It's all too infrequent in life that you come across a book that really makes you feel something. I'm not talking about a book that makes you cry for one scene or that has a joke that makes you laugh, I'm talking about a prolonged sensation that carries you through chapter after chapter. For me, Chad Harbach's The Art of Fielding feels like home. The book left me with a lingering sense of warmth and care co-mingled with the drama and grief that signals family and being home. On surface level, The Art of Fielding is a book about college baseball, but, if you just barely scratch the surface, it becomes immediately clear that what it's really about is relationships. It is an exploration of the way different people interact with their family, their friends, their childhood heroes, and, perhaps most importantly, themselves. If you're looking for a relaxed, fun, easy read, this book might not be for you. If you're looking for a 521 page emotional roller to suck you in and spit you out a few days later with an odd desire to go hug someone and toss around a baseball even though you hate sports, they have a copy of The Art of Fielding in Bobst, go check it out. –KMJ

As for The Art of Fielding, I have to admit that while I enjoyed some parts of the book, I didn't connect with the overall message as much as I would have hoped. My biggest praise for the book is the character development. I feel that Harbach did a great job in creating authentic, believable, and essentially, human characters. I definitely know a Pella, a Henry, and a Mike Schwartz in my own life, and the characters made the message of the book much more relatable to me. However, while the book started out as being driven by factors that weren't baseball, the book lost me in the last 200 pages or so because the plot was very much driven by the games and I just didn't connect with that style of writing. The overall themes were very universal -- failure, determination, persistence, and growing up -- but I felt that I could connect with them only on a superficial level because each theme in the book was conveyed in the framework of baseball, a relatively uninteresting game to me.
Also, I'm not sure if this is a fair critique to make, but I didn't feel that the book represented women very well. I might be currently hypersensitive of these issues simply because of recent events that have taken place in my life, but in the future, I would prefer to read books that represent women in more diverse circumstances than sexual ones. Pella was the only focal female character in the book, and we only got to see her through the lens of her relationships with other men. The Art of Fielding was written by a man, about men...which is interesting considering the majority of book club this semester was women! All in all though, I truly looked forward to each Sunday that we met. I'm in a purely science program, so it's not often that I am given the opportunity to read good fiction novels and talk about them and I appreciated the chance to do this once a month! -MN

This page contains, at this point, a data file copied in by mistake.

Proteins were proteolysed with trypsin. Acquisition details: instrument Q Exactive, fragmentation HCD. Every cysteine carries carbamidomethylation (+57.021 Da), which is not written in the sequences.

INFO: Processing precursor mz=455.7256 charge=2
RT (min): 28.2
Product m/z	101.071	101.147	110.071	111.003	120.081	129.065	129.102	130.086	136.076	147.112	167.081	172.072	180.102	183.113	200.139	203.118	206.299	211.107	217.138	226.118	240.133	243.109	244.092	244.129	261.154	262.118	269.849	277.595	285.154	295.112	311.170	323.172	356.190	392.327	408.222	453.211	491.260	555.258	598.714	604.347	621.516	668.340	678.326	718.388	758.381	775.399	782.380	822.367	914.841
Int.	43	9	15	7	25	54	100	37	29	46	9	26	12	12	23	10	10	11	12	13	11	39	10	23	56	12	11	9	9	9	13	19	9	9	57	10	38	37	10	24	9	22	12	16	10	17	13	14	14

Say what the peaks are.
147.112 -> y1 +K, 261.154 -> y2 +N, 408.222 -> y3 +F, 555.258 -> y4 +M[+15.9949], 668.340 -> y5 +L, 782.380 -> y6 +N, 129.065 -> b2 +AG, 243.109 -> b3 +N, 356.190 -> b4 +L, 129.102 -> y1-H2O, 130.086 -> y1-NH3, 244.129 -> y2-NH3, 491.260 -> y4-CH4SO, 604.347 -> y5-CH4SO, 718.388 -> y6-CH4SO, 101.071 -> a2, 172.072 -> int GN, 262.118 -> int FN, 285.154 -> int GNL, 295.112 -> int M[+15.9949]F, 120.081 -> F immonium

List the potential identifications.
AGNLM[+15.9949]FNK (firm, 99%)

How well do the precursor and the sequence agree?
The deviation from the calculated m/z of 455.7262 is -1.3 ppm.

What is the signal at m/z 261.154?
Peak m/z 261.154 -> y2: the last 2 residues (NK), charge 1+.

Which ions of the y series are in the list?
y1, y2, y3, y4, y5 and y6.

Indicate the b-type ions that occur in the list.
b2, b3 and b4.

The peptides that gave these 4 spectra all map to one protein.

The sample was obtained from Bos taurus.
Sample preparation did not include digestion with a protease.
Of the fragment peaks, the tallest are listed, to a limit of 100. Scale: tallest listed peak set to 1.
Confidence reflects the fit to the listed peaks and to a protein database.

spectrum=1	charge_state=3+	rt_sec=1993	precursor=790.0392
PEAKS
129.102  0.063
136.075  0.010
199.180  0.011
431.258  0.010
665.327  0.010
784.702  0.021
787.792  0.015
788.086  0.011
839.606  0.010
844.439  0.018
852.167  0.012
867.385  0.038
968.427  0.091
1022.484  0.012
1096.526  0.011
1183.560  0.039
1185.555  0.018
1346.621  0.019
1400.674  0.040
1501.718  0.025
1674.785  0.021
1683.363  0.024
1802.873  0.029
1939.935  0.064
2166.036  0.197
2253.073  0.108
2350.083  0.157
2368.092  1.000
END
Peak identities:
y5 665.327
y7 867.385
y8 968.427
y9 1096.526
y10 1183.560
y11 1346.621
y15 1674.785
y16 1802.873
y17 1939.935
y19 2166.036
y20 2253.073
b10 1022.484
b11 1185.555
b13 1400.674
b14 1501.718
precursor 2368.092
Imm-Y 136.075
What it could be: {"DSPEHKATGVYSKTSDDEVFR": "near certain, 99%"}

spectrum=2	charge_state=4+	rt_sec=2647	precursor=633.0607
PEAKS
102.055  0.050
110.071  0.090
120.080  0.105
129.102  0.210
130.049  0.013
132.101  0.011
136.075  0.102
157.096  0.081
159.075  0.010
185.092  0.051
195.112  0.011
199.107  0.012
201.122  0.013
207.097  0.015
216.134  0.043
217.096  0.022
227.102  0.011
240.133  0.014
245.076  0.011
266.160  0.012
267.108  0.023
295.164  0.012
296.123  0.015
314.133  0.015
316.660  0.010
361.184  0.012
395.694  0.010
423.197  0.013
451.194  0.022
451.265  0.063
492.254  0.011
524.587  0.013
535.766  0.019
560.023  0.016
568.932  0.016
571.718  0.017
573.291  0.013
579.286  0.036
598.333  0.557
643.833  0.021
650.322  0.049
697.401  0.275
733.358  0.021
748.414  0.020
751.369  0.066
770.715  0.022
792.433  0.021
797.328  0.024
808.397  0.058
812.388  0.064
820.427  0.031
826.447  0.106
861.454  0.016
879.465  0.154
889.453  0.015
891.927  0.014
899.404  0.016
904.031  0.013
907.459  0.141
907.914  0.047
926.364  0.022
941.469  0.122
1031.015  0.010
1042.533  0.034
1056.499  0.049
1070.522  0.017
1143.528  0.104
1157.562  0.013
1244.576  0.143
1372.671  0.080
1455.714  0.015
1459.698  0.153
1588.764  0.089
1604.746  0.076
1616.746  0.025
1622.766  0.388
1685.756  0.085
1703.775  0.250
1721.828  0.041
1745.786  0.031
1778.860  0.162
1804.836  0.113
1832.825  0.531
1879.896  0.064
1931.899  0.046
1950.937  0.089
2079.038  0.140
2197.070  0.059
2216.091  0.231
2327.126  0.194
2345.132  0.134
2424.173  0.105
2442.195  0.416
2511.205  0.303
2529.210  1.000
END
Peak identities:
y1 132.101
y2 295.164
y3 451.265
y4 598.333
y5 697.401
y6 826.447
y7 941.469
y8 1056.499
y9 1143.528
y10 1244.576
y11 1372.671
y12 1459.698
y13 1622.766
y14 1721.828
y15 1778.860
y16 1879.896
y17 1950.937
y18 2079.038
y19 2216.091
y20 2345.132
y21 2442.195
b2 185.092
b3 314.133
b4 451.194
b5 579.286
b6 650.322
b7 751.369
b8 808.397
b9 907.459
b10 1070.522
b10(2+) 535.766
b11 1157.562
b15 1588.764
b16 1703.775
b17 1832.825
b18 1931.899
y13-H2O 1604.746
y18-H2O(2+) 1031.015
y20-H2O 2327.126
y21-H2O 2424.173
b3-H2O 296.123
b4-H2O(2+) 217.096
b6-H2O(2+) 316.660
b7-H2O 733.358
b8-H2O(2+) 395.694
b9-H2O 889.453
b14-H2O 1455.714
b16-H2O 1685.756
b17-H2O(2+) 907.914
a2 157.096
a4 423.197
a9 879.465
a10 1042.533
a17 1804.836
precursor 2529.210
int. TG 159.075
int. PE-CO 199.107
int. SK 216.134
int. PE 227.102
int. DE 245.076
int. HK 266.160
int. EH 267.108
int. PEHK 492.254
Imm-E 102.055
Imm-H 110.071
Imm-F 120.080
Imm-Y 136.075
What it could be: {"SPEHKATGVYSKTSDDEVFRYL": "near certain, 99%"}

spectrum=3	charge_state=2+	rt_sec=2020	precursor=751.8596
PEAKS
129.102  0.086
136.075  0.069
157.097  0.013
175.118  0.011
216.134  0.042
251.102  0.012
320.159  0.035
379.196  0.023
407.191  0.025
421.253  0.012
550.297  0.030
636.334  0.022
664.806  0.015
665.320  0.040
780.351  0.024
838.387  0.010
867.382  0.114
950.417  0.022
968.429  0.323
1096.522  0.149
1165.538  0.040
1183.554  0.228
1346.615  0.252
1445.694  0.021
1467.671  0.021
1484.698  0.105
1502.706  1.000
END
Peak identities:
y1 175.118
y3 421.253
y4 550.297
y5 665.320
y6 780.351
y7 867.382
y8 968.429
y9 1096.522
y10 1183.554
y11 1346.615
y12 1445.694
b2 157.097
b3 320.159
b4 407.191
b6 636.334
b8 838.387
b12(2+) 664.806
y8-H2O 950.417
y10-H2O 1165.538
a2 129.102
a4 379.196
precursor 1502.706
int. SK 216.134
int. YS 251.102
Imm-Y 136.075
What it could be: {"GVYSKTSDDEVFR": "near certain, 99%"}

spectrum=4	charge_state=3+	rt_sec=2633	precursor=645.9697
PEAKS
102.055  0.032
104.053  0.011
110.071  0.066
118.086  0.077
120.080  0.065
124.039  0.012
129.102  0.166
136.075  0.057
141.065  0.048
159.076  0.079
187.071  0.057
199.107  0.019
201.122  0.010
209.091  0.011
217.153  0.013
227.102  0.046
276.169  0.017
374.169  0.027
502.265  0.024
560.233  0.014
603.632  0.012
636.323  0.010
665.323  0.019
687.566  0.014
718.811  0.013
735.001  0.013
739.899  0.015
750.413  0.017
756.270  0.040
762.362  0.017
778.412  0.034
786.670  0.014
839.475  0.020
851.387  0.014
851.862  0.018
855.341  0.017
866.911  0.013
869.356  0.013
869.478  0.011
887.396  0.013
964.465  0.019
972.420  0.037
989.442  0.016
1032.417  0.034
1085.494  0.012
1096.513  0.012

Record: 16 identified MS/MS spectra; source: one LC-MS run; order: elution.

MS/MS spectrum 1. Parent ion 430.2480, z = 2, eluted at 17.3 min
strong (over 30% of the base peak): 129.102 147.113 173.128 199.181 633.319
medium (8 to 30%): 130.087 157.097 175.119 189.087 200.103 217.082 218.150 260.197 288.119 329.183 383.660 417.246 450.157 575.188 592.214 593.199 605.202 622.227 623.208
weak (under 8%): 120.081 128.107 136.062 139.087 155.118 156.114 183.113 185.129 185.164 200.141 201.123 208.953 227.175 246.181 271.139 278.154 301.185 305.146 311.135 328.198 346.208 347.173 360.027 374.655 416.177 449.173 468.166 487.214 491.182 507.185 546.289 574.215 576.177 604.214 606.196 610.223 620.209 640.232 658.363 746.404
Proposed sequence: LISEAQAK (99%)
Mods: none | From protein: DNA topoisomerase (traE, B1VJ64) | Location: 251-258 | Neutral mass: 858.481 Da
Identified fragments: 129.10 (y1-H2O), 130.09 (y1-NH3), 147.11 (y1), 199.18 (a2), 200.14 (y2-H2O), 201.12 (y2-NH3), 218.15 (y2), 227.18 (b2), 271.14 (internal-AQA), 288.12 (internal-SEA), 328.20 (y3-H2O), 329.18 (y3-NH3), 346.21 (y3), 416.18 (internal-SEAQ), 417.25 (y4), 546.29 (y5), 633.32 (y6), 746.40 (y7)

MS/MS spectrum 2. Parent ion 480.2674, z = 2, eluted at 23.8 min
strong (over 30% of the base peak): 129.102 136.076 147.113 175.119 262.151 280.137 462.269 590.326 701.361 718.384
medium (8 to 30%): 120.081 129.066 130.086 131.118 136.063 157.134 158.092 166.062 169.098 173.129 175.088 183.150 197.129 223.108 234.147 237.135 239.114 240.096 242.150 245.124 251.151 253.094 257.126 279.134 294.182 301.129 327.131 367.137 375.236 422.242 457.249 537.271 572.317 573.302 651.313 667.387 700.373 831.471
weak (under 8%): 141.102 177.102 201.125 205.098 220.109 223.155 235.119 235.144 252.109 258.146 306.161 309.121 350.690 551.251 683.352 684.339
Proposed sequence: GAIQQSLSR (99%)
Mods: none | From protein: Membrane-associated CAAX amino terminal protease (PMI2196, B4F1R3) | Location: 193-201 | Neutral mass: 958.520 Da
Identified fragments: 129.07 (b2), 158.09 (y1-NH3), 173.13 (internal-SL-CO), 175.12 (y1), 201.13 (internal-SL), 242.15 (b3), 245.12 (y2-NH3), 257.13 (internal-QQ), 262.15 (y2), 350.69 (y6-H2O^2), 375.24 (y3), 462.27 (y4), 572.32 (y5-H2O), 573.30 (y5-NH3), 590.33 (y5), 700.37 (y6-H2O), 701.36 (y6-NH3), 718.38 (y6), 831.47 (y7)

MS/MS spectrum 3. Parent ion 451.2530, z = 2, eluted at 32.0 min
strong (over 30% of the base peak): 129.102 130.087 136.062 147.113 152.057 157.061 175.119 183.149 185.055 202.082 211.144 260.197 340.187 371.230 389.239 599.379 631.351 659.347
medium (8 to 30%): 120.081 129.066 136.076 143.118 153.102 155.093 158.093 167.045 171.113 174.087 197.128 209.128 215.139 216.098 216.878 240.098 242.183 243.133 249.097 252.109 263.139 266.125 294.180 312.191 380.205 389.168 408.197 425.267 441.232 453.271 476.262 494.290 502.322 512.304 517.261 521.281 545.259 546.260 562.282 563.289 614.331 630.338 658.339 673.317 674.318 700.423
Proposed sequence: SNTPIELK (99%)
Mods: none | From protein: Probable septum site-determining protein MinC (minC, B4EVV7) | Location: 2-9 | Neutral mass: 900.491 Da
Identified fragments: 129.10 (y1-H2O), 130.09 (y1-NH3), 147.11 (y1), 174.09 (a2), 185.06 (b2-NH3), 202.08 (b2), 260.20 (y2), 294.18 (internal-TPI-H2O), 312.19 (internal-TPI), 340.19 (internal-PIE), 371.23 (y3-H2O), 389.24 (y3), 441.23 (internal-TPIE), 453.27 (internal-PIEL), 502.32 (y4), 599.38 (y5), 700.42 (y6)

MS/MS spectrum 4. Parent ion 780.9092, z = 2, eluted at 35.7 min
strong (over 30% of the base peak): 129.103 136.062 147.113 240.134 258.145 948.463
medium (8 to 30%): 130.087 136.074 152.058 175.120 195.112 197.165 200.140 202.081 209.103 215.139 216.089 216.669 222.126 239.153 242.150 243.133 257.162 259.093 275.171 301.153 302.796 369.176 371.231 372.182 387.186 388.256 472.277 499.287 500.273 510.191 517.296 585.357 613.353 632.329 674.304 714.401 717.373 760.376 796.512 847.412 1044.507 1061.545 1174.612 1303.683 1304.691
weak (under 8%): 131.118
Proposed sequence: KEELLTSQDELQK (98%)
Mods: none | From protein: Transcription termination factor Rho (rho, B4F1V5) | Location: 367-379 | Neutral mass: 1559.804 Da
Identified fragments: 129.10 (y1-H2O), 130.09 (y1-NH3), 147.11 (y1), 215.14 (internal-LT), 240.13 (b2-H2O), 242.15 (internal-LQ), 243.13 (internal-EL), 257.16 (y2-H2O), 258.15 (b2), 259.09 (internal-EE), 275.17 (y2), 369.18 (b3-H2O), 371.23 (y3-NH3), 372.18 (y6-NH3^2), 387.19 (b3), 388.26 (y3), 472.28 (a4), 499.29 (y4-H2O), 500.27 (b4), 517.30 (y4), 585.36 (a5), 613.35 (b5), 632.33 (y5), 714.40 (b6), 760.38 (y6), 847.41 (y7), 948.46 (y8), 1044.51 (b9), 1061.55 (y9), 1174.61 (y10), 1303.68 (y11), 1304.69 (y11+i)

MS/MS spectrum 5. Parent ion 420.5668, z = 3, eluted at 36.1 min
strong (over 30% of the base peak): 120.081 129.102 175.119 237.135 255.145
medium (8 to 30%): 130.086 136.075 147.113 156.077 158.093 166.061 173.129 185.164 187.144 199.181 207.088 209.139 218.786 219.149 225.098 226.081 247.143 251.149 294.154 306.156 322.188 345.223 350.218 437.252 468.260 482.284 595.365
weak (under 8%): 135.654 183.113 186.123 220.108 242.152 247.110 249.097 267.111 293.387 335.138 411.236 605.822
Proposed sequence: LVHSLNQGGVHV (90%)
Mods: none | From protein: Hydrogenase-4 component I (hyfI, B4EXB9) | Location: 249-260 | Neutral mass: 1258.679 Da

Chad Harbach's The Art of Fielding was not a book I was entirely excited to read. All I knew was it centered around college baseball, and I don't follow any sport besides triathlon. But, I love the community of book clubs and gave it a go. And I am glad I did. This book is so much more than a story about baseball, it covers complicated questions and thoughts that every college student has about life, love, difficult decisions and how passion can be a driving force to both success and downfall. This novel was well written and followed each story line in a readable and interesting manner. I enjoyed the writing style as much as the story and was especially impressed with Harbach's character development. There was not one character who was "textbook good or perfect". Everyone had flaws which made them relate-able and easy to connect with while reading. As a graduating senior, I appreciated reading this book because it validated many of the thoughts I have had as an involved college student, and the fears and insecurities I have about going into the real world. My favorite character was Mike and I felt like I understood a lot of the struggle he felt as being a great captain and leader, but never the star athlete. His character development throughout the book was not drastic, but subtle, realistic and powerful to me. -MP